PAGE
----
‘Boarder Reboot – Part 2

Day Tripper brings you the information and inspiration you need to get out locally. Families, culture-seekers, adventurers, and thrill junkies will all find something worth hitting the road for– mountains, museums, parks, casinos, breweries and vineyards– and always within a day’s travel of home. So open your door. It’s time to explore.

For those who missed ‘Boarder Reboot – Part 1:

I lived in south for the last 3.5 winters. Having adapted to the muggy, sweltering climes of North Central Florida, I expected a rude awaken upon returning north. In anticipation of this shock to the system, I also wanted to take advantage of the winter activities that weren’t available in Gainesville, FL. With that, I conjured my adolescent X-Games roots and dug my snowboard from the basement.

There are plenty of ski areas around given how cold it’s been lately. Willard Mountain it just across the river in Easton and West Mountain 45 minutes up the Northway. However, I opted to go the Vermont route for the past two weekends hitting Pico Mountain and neighboring Killington Ski Resort. This week we take a look at the latter.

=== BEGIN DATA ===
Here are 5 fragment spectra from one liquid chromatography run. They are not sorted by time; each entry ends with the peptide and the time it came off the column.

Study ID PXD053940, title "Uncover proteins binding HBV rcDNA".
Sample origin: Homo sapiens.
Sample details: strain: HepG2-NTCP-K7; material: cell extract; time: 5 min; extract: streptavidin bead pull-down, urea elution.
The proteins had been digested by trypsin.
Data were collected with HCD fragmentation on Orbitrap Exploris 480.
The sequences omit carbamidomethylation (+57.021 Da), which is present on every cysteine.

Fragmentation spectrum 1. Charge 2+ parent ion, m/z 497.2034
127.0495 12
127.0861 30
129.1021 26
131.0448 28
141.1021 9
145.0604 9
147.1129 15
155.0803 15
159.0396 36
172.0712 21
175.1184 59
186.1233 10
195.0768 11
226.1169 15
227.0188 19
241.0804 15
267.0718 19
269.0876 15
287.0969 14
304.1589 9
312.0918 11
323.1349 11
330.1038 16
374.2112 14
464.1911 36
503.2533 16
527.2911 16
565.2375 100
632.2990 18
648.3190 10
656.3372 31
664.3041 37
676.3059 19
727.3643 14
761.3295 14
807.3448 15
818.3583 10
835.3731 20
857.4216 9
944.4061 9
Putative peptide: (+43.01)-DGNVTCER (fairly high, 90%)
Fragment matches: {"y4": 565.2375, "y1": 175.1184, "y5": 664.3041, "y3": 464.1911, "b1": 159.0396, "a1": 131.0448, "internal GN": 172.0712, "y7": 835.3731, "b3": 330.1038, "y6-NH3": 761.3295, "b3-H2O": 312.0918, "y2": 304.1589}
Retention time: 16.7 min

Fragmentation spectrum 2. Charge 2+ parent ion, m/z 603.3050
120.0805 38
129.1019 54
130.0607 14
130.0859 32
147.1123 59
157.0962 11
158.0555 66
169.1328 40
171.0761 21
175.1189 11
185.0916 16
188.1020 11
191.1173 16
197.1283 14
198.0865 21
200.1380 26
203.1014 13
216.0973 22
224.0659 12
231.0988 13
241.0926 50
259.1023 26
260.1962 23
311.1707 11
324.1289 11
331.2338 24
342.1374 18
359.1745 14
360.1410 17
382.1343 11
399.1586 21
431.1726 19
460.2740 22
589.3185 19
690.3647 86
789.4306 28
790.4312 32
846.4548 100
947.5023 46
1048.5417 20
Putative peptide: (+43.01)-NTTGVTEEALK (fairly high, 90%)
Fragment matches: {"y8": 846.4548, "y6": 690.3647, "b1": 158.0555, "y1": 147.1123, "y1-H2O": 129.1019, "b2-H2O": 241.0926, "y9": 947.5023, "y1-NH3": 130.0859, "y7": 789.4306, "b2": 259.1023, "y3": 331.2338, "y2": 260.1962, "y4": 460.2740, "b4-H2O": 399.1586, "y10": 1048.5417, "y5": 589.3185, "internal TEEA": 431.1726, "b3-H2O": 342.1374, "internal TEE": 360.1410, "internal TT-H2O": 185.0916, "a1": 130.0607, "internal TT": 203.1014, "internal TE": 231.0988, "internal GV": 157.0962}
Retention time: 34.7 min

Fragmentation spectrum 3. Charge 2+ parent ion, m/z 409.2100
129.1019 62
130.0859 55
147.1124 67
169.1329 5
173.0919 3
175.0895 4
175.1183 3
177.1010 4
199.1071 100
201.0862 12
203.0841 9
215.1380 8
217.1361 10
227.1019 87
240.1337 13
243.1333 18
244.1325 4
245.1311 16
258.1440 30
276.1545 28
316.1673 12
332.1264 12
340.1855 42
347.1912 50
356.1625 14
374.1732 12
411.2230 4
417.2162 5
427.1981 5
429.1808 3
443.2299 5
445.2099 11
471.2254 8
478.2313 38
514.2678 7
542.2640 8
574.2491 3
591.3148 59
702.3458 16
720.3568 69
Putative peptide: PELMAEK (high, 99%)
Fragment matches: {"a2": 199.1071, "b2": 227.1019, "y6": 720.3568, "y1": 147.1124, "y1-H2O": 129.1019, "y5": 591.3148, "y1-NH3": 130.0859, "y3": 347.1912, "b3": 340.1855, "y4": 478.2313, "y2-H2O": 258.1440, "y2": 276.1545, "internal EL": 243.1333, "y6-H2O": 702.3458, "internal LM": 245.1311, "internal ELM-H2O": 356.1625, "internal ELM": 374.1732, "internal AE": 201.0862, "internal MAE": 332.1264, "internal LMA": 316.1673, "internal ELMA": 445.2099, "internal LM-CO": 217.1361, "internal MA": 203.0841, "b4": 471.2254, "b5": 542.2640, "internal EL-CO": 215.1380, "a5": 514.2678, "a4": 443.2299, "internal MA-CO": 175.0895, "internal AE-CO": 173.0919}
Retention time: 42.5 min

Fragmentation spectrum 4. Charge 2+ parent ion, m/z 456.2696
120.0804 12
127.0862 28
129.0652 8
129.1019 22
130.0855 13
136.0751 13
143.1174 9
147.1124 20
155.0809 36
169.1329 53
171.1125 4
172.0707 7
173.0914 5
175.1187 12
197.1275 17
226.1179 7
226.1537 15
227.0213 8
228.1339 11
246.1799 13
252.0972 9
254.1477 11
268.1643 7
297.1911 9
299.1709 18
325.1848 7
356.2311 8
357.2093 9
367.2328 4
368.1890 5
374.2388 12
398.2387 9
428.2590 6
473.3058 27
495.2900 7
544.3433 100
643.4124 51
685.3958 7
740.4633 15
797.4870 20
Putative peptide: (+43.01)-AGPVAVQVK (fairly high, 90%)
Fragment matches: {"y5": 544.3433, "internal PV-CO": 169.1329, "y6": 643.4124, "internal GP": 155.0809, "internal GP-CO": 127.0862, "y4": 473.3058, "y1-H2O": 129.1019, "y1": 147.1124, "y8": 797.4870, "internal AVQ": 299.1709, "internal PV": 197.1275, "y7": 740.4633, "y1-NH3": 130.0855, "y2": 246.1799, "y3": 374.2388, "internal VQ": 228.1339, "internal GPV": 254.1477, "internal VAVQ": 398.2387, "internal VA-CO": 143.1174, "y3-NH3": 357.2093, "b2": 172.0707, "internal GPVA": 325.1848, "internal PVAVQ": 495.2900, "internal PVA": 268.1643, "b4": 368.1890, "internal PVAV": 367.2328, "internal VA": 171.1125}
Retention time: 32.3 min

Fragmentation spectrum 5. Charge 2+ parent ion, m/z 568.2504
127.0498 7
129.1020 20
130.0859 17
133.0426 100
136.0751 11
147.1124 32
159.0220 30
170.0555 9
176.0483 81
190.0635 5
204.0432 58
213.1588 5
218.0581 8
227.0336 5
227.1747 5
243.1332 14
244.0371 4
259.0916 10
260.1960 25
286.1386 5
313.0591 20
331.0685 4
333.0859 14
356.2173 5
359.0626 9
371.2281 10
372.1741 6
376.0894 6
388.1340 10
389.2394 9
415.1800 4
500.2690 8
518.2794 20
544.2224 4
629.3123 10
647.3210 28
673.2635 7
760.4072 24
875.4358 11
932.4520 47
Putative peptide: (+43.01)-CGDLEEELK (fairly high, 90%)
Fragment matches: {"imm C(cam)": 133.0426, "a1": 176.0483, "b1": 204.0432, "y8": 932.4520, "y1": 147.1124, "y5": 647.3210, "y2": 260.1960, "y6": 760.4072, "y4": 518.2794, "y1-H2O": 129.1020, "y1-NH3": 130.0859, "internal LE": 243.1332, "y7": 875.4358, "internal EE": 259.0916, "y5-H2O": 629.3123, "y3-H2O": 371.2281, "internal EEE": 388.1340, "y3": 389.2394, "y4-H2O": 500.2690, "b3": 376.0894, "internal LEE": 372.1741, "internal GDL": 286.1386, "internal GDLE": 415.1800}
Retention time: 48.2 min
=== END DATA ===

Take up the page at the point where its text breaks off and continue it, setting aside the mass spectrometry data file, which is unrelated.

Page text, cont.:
Day Tripper: Killington Ski Resort, Killington, VT
Distance: 94 miles
Setting: Green Mountains

(L-R) Elisa Amaral of NYC, Nick Berardo of Boston, Myself from the Paper City, and Danica Ehmann of the Collar City (Image Courtesy: Nick Berardo)

Where we last left our hero, he was lying face down on the slopes of Pico Mountain. I returned to snowboarding after a 6-year hiatus. It was hoped that the outing at the modestly-sized Pico would serve as a suitable warm-up for a long-planned trip to Killington Ski Resort: the aptly-named “Beast of the East.”

Around the corner (3.5 miles) from Pico, Killington is the largest ski area by acreage in the Eastern United States. Its vertical drop of 3,050 feet is the 2nd highest in the east behind only New York’s Whiteface Mountain. Needless to say, I was in the big leagues of ski resorts.

Before hitting the mountain, I arranged to spend the night at a friend’s house on Lake Saint Catherine, Vermont. Just across the border from Granville, NY, Lake Saint Catherine is about 55 miles from Mechanicville. It was a small reunion with some college friends Lake Saint Catherine’s relative proximity to Killington (44 miles) made it pretty ideal for travel purposes.

View of morning on Lake Saint Catherine